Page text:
The scientific method would mandate an investigation of what ways animals do or do not get ALS. The differences, or similarities, help us build our theory about the disease. Genetically engineering a SOD-1 mutation into mice is not impressive to me, in terms of ALS research.
I checked the index of my 1998, first-edition copy of Mitsumoto's book on ALS. Chapter 17, pages 285 to 299, says that naturally occurring models are mice, dogs, and horses. The authors point out that the apparent similarity to human ALS could be false, and that at least in the case of the Wobbler mouse, it's clearly not ALS. The canine model (HCSMA) is inherited, and features other dissimilarities which (in my view) make it nonequivalent to ALS. The equine model, in horses, appears to be the closest animal model of ALS, as the symptoms are similar to those in humans, and it is non-inherited. In 1998, they said this model has been only recently identified.
But, the authors state, "No naturally-occurring model of MND is entirely adequate as a model for ALS."
Humans have been observing primates both in the wild an in captivity for long enough and in great enough quantity that I suspect that someone would have by now noticed primate ALS.
And as Hopeseeker on braintalk ALS points out:
For instance all cattle in the U.S. (and would think the UK is even more stringent) are supposed to be monitored for signs suggesting Mad Cow. Any cows identified as possibly having this could be checked for MND if they do not have Mad Cow. These are generally "downer" cows with clear impairments of some kind, so if they turn out not to have Mad cow, perhaps MND may be the cause of some of their problems. Older cows and pets should be more likely to show signs of MND.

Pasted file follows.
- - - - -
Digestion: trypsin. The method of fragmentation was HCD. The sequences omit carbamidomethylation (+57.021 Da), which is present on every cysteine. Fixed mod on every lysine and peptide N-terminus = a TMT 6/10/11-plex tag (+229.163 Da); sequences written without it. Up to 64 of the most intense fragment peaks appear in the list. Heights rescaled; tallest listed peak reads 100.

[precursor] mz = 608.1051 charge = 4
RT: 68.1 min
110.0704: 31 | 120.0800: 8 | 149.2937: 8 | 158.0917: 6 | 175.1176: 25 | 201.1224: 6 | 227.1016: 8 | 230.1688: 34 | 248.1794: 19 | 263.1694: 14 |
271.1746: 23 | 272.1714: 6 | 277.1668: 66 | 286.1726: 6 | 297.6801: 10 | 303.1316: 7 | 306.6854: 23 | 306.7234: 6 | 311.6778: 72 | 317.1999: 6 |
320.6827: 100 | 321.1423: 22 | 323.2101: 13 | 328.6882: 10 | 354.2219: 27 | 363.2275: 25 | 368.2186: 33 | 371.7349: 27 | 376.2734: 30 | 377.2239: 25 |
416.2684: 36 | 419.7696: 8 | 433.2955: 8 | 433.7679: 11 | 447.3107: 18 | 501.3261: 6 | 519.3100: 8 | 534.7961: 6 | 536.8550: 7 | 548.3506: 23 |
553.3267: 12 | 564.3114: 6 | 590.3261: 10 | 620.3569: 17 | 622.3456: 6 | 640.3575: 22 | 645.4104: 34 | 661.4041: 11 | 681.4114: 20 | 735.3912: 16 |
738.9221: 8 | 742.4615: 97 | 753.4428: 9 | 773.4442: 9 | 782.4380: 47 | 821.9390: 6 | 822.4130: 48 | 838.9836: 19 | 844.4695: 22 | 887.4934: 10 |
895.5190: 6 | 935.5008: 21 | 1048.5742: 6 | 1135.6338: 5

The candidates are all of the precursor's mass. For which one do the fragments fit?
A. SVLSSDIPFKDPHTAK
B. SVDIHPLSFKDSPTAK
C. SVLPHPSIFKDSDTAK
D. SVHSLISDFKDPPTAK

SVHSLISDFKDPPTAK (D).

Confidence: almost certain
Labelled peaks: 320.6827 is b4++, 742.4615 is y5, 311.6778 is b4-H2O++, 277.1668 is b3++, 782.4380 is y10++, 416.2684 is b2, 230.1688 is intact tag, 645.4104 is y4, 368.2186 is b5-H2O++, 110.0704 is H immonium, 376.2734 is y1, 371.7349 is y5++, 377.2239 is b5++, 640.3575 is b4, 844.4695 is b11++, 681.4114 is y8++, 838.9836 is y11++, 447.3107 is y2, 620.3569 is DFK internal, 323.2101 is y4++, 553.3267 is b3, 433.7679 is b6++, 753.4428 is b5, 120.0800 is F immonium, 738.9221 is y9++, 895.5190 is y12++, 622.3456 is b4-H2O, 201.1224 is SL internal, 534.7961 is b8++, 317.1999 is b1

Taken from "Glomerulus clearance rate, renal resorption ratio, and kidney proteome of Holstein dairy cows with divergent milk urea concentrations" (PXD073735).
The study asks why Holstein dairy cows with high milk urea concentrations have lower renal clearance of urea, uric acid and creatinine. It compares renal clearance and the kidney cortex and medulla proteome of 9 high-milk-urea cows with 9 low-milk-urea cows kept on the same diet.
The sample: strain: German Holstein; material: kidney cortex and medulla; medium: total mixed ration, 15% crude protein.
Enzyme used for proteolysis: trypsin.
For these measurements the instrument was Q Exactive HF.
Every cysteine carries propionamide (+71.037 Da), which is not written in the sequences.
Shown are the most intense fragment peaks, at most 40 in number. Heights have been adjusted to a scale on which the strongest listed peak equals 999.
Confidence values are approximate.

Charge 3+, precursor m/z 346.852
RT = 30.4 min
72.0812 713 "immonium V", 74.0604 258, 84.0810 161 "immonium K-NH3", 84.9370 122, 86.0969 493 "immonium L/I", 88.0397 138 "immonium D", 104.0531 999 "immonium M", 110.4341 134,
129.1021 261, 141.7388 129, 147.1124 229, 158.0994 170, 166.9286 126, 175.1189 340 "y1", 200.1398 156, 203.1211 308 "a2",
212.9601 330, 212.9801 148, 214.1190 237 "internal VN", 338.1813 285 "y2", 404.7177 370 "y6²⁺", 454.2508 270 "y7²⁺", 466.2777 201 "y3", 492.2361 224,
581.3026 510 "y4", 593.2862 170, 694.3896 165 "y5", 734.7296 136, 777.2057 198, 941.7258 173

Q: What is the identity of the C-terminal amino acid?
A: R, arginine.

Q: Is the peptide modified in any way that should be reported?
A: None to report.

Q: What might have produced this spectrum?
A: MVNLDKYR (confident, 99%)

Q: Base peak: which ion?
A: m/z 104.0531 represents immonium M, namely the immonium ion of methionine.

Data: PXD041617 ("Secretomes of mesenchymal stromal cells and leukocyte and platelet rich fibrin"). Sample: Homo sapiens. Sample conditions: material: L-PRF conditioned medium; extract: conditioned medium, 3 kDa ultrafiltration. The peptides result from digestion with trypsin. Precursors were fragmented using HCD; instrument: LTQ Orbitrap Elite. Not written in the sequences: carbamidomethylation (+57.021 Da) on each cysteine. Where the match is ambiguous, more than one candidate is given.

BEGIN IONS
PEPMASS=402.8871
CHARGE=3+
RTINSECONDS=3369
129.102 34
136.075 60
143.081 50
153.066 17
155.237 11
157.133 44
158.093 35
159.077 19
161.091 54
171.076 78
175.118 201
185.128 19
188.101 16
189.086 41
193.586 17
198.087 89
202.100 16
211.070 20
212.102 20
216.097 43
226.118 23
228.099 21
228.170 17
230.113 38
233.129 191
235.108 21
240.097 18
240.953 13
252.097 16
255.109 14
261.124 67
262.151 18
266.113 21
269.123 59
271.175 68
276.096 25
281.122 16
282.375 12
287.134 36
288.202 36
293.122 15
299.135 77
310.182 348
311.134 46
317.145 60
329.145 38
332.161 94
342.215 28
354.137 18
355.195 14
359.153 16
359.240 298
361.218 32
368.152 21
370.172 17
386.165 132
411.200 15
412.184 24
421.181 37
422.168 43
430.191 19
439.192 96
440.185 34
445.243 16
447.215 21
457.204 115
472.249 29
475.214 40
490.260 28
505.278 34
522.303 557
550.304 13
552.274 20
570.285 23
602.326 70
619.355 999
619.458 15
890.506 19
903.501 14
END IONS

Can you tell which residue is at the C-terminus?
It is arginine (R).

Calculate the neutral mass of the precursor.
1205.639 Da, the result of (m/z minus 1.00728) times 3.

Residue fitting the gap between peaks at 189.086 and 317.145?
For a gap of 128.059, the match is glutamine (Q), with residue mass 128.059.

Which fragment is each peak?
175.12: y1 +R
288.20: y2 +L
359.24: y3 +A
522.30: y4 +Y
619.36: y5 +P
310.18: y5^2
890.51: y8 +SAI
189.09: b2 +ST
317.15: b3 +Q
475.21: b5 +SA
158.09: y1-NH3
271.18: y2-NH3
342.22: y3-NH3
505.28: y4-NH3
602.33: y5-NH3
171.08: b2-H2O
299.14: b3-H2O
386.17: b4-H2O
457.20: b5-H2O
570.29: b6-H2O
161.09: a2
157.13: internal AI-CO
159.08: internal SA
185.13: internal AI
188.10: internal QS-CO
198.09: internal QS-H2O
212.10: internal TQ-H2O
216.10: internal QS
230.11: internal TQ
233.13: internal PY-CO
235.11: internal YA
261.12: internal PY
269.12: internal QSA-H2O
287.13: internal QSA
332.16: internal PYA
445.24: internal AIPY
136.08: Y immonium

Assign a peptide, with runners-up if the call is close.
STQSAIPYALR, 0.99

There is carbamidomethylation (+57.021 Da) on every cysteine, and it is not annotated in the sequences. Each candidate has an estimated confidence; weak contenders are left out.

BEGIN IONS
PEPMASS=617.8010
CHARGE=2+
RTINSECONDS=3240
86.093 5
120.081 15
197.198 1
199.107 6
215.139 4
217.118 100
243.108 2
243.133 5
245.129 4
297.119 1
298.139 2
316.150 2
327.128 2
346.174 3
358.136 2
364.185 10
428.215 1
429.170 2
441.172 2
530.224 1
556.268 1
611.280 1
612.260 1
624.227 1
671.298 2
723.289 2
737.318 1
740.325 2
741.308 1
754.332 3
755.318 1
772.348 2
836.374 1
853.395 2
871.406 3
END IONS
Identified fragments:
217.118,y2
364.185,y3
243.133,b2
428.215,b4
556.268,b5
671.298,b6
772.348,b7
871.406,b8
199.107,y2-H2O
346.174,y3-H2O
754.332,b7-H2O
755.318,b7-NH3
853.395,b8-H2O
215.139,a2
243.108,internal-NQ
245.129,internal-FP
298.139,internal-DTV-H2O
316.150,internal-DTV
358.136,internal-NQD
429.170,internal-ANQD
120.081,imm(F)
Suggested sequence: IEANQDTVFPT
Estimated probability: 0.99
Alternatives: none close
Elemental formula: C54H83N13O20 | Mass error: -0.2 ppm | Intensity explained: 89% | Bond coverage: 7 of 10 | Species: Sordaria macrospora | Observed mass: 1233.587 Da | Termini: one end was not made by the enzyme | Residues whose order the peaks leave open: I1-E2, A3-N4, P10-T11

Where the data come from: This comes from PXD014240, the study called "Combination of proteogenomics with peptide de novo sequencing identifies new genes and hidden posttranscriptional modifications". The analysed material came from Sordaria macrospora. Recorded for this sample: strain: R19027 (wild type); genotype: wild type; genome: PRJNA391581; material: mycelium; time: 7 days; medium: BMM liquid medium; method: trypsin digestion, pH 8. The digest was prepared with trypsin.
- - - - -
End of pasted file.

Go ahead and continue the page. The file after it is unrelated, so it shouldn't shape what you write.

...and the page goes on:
My two-minute hunch is that animals do not naturally get sporadic ALS, only humans do. Therefore the theory about human ALS is mistaken; It's not a function of motor neurons per se (e.g. length, metabolic work load, etc.), otherwise we would have seen it in the billions of well-loved domestic animals that have lived with us over the centuries (e.g. horses and dogs).
It's not a function of absolute age, either, since Lou Gehrig was pretty young when he got it, and I was only 41 when diagnosed, and there are the rare individuals who get it in their 20s and 30s.
If we're going to implicate modern toxins (which are clustered in time and space toward the developed world, and which would have imposed a geographic distortion on the supposedly sporadic nature of the disorder), then keep in mind that household pets (dogs and cats) are exposed to all the same toxins we are, including reality TV.
I think it's something specific to humans.